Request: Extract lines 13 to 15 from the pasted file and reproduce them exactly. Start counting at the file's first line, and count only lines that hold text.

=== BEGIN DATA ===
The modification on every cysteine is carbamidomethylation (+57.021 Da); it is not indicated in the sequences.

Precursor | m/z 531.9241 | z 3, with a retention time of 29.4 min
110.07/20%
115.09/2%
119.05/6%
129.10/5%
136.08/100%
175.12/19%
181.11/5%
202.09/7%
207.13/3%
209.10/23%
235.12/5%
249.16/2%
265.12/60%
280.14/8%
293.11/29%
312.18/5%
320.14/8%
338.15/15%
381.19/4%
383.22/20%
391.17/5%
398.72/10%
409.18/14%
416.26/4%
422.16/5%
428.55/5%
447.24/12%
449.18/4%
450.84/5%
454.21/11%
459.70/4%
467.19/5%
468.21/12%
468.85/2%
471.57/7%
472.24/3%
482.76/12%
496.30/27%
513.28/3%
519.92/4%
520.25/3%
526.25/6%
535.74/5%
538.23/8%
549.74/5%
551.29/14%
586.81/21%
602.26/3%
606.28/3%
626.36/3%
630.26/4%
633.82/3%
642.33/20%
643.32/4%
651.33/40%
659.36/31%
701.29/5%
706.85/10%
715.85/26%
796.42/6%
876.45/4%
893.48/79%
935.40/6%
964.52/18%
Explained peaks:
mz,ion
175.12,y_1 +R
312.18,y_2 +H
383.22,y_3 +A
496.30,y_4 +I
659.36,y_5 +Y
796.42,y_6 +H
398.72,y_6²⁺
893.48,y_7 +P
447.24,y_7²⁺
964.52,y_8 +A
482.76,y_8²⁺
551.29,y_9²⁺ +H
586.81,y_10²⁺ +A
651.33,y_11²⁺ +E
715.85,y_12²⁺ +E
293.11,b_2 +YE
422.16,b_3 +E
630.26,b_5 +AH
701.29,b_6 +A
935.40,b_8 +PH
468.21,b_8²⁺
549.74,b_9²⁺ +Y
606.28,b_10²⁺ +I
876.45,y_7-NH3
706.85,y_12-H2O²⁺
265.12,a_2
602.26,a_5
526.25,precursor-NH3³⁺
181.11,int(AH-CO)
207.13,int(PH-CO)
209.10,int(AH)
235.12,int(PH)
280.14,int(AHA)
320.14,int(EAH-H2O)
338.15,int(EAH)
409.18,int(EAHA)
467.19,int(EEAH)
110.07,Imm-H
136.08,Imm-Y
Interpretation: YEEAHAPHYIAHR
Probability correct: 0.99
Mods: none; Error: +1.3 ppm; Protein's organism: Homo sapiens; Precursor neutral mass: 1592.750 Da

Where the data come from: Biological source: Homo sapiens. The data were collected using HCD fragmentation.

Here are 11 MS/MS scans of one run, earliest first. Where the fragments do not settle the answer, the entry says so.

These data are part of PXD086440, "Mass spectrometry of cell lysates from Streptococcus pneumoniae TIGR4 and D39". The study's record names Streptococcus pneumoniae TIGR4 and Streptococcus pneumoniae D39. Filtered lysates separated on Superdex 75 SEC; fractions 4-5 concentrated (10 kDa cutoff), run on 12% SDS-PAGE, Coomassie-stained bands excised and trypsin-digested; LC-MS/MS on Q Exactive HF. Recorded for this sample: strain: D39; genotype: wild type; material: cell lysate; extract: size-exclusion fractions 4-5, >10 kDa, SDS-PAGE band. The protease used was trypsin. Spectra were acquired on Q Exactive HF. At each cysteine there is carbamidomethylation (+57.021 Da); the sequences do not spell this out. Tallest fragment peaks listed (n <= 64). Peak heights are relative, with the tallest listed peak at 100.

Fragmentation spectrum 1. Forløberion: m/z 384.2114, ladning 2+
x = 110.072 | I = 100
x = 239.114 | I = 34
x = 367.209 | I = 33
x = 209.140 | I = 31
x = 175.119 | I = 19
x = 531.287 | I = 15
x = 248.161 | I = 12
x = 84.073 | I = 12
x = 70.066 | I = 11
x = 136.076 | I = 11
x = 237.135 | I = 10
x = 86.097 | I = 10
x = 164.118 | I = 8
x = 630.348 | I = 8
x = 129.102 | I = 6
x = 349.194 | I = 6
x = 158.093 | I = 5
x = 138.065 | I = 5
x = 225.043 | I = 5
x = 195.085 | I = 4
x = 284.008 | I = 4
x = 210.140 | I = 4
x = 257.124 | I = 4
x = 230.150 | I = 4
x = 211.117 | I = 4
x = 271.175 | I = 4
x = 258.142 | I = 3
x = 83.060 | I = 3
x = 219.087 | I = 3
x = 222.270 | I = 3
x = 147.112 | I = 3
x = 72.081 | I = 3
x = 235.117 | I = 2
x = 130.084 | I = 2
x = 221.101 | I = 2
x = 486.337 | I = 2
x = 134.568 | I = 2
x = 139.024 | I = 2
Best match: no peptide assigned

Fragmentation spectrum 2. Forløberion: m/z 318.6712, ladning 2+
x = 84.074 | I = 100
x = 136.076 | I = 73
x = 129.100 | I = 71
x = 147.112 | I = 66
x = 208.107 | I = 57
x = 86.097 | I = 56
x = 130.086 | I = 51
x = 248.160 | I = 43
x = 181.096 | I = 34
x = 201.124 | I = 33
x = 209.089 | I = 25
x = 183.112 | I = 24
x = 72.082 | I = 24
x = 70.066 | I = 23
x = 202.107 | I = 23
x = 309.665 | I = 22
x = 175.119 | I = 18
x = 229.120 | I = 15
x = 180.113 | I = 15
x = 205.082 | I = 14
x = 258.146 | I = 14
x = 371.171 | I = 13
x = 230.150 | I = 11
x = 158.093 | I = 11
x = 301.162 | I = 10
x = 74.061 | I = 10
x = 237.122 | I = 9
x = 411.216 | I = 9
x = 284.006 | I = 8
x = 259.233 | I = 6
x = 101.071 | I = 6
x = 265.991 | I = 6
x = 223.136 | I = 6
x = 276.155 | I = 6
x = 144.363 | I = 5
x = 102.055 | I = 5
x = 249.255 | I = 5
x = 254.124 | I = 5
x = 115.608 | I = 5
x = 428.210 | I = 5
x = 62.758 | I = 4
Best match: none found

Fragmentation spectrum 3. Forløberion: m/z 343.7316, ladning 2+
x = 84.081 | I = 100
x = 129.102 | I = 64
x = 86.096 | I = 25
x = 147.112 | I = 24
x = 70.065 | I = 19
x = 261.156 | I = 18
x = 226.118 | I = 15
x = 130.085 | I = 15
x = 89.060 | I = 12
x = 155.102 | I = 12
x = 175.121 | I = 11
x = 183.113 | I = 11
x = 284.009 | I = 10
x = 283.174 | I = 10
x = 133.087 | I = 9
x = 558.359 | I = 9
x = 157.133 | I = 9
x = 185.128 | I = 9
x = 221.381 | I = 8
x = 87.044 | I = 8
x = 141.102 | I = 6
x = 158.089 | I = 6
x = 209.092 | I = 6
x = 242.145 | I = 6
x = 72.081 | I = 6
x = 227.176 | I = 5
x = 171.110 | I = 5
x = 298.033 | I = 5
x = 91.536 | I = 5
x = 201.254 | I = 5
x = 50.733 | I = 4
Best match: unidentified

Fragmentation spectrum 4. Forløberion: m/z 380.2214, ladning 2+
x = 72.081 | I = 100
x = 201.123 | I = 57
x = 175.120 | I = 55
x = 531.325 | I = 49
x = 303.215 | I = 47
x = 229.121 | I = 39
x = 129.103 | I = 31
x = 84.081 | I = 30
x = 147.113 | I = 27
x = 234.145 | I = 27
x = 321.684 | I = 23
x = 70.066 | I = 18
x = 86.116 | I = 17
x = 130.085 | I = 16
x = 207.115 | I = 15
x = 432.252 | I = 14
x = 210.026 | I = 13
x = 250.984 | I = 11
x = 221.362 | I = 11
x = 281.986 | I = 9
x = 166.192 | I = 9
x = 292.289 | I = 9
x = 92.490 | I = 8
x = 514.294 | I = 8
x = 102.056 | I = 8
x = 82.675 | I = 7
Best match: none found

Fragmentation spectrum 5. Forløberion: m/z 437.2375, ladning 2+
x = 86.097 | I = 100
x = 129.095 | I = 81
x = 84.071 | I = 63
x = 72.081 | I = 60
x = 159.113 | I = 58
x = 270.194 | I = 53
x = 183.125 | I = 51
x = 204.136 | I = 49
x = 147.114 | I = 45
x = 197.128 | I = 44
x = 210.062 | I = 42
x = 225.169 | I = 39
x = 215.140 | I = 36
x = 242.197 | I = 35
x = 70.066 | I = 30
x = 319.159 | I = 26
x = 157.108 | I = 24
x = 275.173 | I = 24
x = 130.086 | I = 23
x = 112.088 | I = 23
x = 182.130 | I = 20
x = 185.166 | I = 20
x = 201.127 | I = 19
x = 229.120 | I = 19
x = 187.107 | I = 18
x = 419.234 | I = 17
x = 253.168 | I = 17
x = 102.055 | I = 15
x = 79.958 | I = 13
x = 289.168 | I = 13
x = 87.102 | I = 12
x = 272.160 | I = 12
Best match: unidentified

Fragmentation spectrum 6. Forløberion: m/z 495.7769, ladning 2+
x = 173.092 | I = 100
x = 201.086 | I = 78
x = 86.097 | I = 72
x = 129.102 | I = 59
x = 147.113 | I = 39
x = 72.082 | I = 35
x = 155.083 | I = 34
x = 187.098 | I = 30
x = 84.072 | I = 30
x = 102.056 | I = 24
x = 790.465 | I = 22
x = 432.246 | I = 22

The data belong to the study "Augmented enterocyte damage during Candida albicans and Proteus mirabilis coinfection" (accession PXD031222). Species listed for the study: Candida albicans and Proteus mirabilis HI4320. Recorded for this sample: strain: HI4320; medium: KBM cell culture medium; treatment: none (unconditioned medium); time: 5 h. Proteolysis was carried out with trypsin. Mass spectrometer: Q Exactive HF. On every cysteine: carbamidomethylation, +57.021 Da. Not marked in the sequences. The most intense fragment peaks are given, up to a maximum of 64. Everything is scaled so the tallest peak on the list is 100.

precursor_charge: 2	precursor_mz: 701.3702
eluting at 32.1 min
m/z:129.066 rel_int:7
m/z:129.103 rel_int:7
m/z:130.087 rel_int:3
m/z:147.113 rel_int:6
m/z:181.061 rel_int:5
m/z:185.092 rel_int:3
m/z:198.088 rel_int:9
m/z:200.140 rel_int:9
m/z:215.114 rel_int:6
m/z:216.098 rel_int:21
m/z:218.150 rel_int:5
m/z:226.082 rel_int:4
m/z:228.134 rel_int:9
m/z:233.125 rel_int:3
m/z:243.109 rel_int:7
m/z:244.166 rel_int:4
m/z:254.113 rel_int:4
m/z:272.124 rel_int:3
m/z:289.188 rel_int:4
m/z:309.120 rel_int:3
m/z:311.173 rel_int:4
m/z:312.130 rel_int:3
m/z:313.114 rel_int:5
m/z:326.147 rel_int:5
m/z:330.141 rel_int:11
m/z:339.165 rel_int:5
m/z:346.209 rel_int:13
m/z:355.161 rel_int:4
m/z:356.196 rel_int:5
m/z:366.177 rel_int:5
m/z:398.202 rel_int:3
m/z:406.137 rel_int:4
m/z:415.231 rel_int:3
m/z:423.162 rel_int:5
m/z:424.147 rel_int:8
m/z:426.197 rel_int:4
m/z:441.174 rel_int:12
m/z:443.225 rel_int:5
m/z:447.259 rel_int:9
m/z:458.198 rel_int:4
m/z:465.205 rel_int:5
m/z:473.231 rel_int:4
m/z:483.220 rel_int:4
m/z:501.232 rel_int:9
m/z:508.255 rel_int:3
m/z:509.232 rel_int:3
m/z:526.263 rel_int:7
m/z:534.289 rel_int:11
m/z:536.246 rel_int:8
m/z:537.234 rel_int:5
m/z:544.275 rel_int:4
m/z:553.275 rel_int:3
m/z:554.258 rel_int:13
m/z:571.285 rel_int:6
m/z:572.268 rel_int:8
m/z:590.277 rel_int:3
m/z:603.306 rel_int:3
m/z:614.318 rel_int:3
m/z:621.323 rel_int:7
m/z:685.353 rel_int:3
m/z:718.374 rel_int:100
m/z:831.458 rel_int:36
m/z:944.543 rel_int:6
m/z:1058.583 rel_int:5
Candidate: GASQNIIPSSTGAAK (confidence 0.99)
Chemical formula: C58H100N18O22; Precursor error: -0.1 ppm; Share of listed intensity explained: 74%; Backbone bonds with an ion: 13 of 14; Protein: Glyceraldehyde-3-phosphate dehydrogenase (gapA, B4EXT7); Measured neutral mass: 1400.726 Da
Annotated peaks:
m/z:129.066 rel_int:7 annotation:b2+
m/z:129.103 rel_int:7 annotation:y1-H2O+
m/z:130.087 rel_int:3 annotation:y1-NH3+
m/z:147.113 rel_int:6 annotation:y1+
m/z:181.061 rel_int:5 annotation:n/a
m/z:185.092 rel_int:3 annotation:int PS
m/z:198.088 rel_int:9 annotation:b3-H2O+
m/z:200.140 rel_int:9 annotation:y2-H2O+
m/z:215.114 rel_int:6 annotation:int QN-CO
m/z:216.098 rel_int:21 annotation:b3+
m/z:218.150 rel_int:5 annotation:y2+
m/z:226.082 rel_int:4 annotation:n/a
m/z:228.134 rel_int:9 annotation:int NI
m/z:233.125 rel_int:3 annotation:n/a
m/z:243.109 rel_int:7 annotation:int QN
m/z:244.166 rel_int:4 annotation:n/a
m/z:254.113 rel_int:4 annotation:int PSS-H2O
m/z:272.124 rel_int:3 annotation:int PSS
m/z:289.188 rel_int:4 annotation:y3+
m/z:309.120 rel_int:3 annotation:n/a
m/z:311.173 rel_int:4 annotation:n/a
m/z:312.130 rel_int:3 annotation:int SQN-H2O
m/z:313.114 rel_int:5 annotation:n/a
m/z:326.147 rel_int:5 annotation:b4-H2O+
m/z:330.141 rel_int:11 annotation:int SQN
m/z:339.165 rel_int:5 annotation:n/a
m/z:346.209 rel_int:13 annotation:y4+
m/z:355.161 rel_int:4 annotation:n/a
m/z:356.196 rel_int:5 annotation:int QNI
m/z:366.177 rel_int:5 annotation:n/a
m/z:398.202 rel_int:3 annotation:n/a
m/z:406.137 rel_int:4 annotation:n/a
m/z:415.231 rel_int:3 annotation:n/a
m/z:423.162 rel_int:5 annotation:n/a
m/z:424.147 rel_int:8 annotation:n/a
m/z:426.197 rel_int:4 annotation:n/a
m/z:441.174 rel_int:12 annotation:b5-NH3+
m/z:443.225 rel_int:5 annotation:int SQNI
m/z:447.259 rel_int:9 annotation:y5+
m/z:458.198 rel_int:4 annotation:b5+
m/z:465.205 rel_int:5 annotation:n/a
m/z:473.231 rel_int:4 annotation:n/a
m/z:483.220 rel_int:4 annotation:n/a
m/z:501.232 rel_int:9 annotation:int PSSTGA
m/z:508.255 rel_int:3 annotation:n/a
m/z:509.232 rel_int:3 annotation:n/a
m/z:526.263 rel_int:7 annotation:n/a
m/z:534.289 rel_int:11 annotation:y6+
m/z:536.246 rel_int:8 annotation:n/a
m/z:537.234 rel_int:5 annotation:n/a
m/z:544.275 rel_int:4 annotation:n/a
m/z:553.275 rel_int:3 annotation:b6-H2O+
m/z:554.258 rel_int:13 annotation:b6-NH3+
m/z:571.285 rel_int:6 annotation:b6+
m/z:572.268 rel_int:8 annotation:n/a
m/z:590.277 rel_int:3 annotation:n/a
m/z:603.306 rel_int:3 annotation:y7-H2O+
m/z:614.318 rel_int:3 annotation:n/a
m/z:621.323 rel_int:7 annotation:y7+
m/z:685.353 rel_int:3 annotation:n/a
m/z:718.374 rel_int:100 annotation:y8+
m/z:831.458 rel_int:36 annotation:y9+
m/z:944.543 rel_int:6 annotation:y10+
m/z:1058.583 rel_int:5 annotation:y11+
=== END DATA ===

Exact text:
235.12/5%
249.16/2%
265.12/60%